Farc deal referendum voting under way in Colombia
Colombians are going to the polls to decide whether to approve a peace deal with the country's largest rebel movement.
Polls taken before Sunday's referendum - in which voters are being asked whether they want to ratify or reject a deal ending decades of hostilities with the Revolutionary Armed Forces of Colombia (Farc) - show the "yes" vote favoured by an almost two-to-one margin.
Government ministers said they were not taking victory for granted after a highly-polarised campaign that has exposed how steep a challenge it faces implementing the 297-page accord and bringing about real reconciliation.
Colombians overwhelmingly loathe the Farc, which the US considers a terrorist group, and many consider provisions in the accord that would spare the rebels jail time an insult to the 220,000 killed and almost eight million displaced by the long-running conflict.
In the past month, ever since the deal was announced in Cuba after four years of negotiations, the government has spent heavily on television ads and staged concerts and peace rallies around the country to get out the vote.
For the first time in an election, it is making ballots available in Braille so blind Colombians can vote.
"We don't want anyone to be feeling excluded because this is an important decision," said Luisa Fernanda Morena, a 30-year-old volunteer preparing the materials at the National Institute for the Blind.
For the referendum to be ratified, at least 13% of the electorate, or 4.5 million voters, must cast "yes" ballots.
Turnout is expected to be low, no higher than the 40% seen in recent congressional elections, a sign to some analysts that Colombians' enthusiasm for the ambitious accord is lacking.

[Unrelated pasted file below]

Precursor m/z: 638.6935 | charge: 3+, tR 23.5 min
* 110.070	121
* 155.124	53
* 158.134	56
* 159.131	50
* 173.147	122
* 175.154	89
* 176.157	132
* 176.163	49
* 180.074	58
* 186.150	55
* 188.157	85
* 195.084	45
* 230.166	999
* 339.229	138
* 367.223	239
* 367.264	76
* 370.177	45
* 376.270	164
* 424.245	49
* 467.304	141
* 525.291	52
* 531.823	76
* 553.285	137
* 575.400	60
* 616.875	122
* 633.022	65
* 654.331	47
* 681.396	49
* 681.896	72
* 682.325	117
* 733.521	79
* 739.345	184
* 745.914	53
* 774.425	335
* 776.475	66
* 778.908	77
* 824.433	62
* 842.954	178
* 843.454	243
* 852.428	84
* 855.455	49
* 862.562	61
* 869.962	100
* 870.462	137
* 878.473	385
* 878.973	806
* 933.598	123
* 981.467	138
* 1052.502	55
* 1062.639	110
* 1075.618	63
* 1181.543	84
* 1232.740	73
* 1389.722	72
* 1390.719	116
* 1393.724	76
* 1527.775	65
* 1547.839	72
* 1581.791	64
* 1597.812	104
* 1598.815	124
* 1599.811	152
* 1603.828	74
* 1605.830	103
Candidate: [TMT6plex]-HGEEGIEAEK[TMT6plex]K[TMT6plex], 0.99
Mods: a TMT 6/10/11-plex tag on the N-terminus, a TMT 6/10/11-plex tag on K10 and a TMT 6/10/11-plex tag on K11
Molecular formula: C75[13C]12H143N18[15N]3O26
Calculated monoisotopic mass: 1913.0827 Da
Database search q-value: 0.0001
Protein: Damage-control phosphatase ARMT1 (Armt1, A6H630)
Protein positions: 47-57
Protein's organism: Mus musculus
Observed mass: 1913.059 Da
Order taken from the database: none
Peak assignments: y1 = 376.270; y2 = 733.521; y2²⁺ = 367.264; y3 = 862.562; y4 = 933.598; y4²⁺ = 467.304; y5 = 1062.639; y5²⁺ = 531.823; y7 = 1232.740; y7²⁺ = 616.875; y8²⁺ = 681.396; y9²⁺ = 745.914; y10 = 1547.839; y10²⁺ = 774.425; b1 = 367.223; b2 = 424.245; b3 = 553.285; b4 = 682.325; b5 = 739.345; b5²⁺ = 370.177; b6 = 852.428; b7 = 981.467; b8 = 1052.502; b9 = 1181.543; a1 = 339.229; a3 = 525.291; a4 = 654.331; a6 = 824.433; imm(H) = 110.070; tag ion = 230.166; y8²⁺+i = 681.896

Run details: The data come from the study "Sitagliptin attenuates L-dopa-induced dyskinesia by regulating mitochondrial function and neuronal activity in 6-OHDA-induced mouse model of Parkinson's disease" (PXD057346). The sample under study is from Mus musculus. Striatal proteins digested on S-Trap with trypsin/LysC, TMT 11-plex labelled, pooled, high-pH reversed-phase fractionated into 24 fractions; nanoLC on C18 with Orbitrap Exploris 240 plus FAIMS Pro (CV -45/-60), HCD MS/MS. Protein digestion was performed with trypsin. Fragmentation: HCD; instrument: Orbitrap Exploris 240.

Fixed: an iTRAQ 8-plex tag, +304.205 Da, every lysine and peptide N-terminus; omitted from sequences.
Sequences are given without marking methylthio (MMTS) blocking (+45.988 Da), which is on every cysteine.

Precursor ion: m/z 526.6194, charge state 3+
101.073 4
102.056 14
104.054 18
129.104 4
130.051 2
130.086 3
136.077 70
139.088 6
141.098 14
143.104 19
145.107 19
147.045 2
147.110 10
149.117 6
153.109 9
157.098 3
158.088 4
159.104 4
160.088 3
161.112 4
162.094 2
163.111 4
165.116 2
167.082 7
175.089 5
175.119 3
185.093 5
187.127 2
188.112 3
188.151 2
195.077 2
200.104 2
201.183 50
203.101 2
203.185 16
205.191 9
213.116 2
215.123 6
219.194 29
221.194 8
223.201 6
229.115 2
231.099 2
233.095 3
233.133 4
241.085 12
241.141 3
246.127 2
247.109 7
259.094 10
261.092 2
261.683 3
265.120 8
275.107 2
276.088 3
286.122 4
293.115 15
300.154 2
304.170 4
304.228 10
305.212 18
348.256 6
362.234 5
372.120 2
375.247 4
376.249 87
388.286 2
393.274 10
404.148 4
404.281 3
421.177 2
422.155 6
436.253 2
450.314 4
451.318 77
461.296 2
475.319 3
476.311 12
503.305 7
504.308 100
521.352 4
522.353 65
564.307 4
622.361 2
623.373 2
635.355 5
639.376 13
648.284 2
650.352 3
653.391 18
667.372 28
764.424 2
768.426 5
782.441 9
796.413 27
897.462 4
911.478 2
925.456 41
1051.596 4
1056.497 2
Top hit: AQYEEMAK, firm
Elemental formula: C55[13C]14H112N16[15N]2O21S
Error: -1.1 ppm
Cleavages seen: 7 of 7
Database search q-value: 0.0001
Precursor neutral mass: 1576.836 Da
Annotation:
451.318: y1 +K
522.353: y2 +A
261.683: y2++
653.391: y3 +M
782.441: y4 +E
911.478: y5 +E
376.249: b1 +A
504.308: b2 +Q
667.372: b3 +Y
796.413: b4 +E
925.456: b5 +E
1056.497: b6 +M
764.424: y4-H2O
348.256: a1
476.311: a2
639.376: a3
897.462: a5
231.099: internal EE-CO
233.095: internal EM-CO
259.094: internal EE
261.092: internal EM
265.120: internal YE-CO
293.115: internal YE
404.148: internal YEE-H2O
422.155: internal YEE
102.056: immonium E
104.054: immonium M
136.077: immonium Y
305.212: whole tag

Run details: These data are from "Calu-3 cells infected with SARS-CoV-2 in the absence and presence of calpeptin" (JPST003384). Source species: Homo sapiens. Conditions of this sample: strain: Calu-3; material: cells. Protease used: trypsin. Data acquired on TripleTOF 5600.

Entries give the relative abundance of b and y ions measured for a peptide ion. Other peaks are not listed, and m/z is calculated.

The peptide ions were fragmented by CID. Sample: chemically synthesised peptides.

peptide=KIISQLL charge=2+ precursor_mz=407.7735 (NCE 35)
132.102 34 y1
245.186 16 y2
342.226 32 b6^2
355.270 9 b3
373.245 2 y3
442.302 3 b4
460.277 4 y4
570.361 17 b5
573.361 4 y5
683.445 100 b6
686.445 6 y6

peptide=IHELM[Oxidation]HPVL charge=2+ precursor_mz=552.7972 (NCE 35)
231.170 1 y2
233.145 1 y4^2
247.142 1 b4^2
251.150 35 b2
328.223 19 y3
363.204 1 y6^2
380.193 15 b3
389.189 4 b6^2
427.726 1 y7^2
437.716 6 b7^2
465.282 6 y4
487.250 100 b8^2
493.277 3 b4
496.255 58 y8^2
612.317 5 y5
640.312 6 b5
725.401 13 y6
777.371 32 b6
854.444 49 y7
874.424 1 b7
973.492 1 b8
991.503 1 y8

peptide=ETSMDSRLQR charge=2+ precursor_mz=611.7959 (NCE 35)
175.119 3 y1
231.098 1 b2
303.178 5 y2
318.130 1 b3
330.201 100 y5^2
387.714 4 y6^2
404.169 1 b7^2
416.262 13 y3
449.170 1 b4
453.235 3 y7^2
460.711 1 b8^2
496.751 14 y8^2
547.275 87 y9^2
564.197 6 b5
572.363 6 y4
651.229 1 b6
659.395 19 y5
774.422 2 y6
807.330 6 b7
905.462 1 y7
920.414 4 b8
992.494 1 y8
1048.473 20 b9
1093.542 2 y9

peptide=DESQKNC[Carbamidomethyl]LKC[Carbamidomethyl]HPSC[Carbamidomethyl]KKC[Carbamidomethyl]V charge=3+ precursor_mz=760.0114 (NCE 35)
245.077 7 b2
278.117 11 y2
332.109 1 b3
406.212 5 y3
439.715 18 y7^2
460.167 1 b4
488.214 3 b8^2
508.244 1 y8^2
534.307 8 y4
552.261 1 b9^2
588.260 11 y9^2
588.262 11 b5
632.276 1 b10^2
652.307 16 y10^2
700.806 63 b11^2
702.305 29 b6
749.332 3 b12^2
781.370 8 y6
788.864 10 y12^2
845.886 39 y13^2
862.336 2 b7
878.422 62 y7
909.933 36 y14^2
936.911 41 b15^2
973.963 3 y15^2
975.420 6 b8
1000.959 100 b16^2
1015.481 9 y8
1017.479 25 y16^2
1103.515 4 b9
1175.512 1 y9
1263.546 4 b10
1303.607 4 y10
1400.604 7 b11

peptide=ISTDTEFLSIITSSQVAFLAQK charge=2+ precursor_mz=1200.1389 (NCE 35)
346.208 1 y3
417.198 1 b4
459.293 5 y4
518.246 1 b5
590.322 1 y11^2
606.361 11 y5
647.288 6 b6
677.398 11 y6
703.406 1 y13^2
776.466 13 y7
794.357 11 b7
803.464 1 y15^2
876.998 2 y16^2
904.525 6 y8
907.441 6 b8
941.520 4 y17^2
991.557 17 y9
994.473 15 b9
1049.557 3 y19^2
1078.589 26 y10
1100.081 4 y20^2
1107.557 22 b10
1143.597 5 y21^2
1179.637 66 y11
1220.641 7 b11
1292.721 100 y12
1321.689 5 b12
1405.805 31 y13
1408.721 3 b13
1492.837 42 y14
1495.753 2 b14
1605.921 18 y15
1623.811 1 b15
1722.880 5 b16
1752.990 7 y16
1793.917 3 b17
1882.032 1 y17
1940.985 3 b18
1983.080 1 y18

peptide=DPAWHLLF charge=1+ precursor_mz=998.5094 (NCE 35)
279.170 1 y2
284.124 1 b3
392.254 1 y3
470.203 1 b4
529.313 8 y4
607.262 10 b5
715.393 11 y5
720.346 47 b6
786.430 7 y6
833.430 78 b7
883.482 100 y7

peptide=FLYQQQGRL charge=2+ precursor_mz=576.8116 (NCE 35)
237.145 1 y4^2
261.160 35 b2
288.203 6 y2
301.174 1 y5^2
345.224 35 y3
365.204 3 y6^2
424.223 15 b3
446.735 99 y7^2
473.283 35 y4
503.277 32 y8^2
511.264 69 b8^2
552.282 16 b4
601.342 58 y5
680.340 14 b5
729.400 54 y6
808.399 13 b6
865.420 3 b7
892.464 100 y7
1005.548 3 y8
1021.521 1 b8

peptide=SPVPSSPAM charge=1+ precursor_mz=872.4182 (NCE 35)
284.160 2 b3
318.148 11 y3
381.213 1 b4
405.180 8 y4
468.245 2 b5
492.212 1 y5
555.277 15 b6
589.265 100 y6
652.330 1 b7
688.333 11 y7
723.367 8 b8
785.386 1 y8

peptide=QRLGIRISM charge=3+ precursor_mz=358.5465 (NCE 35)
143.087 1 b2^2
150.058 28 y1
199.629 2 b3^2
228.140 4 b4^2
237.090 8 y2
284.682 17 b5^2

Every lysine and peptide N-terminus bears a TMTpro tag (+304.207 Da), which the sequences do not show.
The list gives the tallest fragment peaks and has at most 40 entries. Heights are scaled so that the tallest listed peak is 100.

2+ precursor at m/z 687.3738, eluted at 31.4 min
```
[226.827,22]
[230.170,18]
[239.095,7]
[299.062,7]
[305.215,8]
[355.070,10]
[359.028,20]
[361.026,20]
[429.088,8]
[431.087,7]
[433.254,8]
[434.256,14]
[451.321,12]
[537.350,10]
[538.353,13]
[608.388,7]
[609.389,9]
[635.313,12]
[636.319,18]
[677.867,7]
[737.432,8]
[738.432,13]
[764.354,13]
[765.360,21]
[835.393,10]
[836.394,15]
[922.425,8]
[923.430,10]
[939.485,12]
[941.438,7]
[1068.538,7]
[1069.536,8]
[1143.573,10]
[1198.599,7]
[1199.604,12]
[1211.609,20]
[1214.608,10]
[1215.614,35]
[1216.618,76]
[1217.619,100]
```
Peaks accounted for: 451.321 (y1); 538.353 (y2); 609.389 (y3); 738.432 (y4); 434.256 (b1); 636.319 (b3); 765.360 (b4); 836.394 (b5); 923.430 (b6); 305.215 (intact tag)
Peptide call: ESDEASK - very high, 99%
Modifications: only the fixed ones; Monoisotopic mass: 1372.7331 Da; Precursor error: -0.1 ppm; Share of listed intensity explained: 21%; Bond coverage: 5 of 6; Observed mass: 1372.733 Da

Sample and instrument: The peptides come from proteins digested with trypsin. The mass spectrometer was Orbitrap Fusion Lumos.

Also potentially affecting turnout, especially along the Caribbean coast, is heavy rainfall left by Hurricane Matthew, which has been parked off the northern tip of South America since Friday.
President Juan Manuel Santos urged his compatriots to vote early and take inspiration from Indian independence leader Mahatma Gandhi.
"We in Colombia have to adopt this culture of non-violence," Mr Santos said shortly after casting his ballot in a washed-out Plaza Bolivar next to the presidential palace.
"All of us can be protagonists in this historic change taking place in our nation."
The opposition, led by ex-president Alvaro Uribe, argues the government is appeasing Farc and setting a bad example that criminal gangs will seize on.
If the "no" vote were to prevail, Mr Uribe said the government should return to the negotiating table, an option both Mr Santos and Farc have ruled out.
In recent days, Farc have made an effort to show its commitment to peace is real.
Twice this week leaders of the group travelled to areas hard hit by the violence to apologise for massacres committed by their troops and discuss with communities how they can compensate victims.
"All of us in life have committed mistakes, some with consequences more serious than others," Farc leader Ivan Marquez said on Friday at a ceremony in a northern Colombian town where rebels in 1994 disrupted a street party with gunfire, killing 35.